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Subsections

Extending NEOCLASSIC

NEOCLASSIC can be extended by means of C++ code. Such code is used in test descriptions and computed rules.

Writing Test Functions

 

A test function is required for classic test descriptions and host test descriptions. A test function is actually a C++ class with several member functions, only one of which need be written by the user.

The simplest kind of test function takes no parameters. For example, a test function that tests integers for primality would be written

HostTestFunction0(PrimeTest,primep);

TestVal 
PrimeTest::run(const HostIndividual& ind) 
                             const {
  int n = (int)ind;
  if (n <= 1) {
    return testFalse;
  }
  int bound = (int) sqrt((double)n);
  for (int i = 2; i <= bound; i++) {
    if (((n / i) * i) == n) {
      return(testFalse);
    }
  }
  return testTrue;
}
The first line of this example is a macro that sets up a C++ class for the test function, along with most of the data members and member functions. It also creates a generator for this test function, named primep and adds this name to the collection of host test function generators. The only part that need be written is the run function, which is a function that takes (in this case) a HOST individual and returns an element of TestVal.

This test function would be used in a host test description as follows:

In general a test function is set up using a macro of the formwhere Kind is either Host or Classic, Paramno is the number of parameters the test function has, Class is the name of the class for the test function, Name is the name of the test function in the character interface, and TypeI is the type of the i'th parameter for the test function. Paramno can range from 0 to 2. It can also be suffixed with an L to indicate that the last parameter is constructed from the trailing parameters used in the test description.

The run function for such a test class is written

TestVal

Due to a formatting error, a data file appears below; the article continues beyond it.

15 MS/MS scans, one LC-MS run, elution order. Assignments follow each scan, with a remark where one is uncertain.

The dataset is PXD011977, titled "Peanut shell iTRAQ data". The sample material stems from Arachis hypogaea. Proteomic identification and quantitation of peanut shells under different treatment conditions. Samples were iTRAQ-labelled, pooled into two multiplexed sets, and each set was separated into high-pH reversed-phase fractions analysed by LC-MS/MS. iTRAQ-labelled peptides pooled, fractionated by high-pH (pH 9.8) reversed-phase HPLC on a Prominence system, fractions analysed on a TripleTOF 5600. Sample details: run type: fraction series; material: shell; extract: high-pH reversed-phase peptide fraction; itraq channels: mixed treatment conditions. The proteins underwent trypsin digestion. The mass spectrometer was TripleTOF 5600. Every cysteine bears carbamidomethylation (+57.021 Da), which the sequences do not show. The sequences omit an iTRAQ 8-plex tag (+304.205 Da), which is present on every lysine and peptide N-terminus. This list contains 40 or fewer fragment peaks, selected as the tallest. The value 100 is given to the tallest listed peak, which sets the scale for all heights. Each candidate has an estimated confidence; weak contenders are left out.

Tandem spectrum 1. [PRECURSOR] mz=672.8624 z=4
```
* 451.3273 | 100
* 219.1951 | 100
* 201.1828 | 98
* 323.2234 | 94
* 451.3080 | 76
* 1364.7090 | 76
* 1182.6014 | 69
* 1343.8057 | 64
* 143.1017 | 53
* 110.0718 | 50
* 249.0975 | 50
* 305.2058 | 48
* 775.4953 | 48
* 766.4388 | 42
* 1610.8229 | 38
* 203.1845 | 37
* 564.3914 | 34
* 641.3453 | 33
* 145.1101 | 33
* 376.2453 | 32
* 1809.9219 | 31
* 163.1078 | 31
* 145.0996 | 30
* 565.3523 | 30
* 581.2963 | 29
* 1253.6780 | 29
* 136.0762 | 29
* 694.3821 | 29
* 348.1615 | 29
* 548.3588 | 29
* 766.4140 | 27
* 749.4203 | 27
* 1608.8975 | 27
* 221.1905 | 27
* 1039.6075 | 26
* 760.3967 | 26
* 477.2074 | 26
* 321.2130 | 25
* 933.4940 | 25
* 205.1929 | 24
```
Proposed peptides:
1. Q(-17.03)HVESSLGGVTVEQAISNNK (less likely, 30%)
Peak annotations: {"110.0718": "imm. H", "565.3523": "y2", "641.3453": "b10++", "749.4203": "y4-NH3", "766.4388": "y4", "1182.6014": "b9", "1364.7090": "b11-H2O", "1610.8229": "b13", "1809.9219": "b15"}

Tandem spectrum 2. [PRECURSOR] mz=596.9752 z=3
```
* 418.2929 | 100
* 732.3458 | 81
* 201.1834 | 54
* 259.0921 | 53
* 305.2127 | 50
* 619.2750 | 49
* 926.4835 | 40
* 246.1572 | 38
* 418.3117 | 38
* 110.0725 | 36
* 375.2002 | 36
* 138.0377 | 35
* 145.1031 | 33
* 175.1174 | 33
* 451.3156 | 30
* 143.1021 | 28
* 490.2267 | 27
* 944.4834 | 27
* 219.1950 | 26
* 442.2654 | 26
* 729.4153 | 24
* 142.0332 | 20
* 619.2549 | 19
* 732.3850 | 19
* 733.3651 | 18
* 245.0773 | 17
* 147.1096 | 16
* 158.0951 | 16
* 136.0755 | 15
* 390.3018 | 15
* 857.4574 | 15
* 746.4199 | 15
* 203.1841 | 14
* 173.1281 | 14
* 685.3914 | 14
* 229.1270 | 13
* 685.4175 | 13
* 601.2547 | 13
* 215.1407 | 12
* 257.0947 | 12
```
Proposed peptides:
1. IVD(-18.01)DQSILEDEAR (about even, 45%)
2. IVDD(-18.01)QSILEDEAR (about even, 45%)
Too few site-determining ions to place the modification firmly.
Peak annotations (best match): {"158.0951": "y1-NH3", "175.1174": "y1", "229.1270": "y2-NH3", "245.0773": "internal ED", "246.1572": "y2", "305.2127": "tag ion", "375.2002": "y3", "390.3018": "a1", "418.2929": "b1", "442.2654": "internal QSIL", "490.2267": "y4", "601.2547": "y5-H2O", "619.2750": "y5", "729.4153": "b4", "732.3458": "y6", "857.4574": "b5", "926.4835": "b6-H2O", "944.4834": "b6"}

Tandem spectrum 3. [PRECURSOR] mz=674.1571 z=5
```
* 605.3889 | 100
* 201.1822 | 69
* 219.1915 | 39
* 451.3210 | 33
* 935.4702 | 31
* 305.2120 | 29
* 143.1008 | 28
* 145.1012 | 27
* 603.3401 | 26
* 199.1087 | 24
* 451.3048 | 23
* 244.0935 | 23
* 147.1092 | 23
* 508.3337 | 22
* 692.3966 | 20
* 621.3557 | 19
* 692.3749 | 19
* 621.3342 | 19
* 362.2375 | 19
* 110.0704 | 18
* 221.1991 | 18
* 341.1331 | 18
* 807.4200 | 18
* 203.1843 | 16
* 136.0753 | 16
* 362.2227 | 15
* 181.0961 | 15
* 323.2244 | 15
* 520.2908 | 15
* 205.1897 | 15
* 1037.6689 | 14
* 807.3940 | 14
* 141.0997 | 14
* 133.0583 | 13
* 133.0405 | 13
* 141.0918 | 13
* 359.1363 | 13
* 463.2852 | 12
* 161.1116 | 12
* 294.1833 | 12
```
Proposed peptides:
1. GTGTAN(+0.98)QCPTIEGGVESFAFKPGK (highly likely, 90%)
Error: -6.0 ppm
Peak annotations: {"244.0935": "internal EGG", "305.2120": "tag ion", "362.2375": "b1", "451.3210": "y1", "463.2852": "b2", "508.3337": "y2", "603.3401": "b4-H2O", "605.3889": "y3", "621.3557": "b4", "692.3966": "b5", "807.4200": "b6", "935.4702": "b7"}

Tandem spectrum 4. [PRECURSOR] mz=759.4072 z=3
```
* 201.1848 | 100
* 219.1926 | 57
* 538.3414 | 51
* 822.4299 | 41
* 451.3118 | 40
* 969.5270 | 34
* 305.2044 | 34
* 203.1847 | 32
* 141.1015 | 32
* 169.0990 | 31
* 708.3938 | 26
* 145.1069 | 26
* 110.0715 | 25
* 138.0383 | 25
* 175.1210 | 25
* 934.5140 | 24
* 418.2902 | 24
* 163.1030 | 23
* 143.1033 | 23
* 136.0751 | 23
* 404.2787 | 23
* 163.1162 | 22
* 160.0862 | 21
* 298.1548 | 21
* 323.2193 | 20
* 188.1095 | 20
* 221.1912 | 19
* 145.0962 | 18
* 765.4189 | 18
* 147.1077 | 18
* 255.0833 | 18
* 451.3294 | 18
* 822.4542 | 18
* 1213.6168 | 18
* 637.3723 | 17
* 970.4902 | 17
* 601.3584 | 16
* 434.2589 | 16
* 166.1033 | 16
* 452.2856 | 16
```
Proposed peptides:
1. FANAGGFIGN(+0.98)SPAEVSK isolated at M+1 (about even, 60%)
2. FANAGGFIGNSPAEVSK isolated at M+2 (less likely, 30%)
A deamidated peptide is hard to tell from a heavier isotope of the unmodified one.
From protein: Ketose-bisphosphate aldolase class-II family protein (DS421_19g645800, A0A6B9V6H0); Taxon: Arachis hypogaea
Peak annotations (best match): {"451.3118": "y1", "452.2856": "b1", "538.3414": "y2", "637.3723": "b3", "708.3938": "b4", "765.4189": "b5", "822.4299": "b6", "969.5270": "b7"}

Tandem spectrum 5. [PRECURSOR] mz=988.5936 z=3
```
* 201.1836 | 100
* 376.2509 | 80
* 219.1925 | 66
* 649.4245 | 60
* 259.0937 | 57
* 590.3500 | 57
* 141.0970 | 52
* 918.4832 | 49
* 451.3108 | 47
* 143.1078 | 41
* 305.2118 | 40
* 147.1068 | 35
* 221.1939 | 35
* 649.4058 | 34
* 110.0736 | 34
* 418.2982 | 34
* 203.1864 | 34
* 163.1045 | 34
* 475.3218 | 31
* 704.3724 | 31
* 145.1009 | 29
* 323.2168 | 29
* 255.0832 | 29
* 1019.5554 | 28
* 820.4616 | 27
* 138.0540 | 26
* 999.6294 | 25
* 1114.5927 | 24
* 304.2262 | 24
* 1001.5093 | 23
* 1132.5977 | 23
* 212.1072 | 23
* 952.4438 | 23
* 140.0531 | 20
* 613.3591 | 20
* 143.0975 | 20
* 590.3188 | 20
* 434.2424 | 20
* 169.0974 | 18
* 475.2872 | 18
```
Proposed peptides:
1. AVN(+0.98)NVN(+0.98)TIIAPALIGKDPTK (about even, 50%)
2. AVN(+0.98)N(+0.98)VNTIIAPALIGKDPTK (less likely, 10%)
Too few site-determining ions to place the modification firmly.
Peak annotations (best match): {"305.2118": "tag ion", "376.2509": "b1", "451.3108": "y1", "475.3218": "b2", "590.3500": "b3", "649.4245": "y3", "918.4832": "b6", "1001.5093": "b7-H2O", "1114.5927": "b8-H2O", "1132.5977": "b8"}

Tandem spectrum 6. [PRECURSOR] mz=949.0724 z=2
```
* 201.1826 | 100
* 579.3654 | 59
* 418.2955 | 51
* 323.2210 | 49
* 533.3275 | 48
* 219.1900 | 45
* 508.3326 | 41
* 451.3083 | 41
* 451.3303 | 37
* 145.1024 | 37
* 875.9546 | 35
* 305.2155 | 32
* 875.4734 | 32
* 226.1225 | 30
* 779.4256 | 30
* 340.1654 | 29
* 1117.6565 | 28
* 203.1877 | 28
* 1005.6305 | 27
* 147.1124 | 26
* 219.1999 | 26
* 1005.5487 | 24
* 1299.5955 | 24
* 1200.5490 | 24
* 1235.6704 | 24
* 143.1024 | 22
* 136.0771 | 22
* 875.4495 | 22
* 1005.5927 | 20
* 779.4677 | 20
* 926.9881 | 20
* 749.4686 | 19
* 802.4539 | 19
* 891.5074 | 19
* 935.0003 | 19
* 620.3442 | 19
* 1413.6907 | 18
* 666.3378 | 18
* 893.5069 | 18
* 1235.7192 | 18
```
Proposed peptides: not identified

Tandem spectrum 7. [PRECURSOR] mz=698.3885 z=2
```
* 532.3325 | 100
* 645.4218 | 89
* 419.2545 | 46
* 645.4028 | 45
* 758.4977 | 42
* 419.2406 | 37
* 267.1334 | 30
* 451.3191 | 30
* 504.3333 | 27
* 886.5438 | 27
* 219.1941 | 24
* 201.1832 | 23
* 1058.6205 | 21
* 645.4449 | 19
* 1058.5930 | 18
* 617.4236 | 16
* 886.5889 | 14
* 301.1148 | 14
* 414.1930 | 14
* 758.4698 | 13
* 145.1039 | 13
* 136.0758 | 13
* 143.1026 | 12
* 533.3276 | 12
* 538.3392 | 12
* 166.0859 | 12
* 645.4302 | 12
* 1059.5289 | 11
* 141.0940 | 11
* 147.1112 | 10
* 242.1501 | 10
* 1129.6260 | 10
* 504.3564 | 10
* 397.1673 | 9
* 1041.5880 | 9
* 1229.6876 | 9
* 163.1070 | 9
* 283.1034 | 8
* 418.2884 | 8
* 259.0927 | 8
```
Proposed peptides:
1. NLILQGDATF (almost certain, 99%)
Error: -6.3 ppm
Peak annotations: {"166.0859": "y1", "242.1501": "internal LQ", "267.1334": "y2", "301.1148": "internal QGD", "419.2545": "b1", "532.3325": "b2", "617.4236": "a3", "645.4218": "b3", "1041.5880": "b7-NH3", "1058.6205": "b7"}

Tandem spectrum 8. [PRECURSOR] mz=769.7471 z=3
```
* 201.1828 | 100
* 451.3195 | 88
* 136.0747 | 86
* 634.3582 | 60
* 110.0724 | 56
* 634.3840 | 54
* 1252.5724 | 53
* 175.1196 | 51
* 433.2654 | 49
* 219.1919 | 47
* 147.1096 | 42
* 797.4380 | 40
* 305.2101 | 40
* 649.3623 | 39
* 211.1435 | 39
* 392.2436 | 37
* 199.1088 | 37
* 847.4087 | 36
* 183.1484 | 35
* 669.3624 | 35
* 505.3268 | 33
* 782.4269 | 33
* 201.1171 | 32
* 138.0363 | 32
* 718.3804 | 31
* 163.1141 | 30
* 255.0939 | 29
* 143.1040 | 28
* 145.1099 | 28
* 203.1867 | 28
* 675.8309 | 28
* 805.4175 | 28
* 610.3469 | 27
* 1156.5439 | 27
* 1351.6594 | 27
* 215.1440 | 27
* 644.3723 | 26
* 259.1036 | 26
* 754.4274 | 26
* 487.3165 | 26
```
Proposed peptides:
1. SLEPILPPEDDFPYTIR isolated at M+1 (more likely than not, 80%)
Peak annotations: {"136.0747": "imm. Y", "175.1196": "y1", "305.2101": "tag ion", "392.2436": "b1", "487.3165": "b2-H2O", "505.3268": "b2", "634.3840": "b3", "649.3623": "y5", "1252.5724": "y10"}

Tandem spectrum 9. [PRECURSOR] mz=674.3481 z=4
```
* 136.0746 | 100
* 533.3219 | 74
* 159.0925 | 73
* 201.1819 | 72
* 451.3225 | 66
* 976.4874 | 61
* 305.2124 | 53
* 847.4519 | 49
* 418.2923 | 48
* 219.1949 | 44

Class::run(const HostIndividual& ind) const {
  ...
}
or
TestVal 
Class::run(const ClassicIndividual& ind,
           Set<ClassicIndividual> *pdeps,
           Set<ClassicIndividual> *ndeps) 
      const {
  ...
}
this function can refer to data members arg1 and so on to refer to the actual parameters used in the test description. The run member functions of CLASSIC test functions have two extra arguments, that are used to compute dependencies if necessary.


  
Figure 3: atLeast test function
\begin{figure*}
\begin{verbatim}
ClassicTestFunction2(AtLeastTest,atLeast,unsign...
 ...
 return testFalse;
 } else {
 return testMaybe;
 }
}\end{verbatim}\end{figure*}

For example, the test function in Figure 3 mimics the atLeast description constructor.

The run function, when applied to an individual, must return one of the three possible elements of the TestVal class:

testFalse: the individual is inconsistent with this description;
testMaybe: the individual is currently consistent with this description, but if information is added to the individual, the individual may become either inconsistent with the description or definitely described by the description; or
testTrue: the individual definitely satisfies this description.

To guarantee correct behavior, test functions must follow these requirements, which are not enforced by NEOCLASSIC: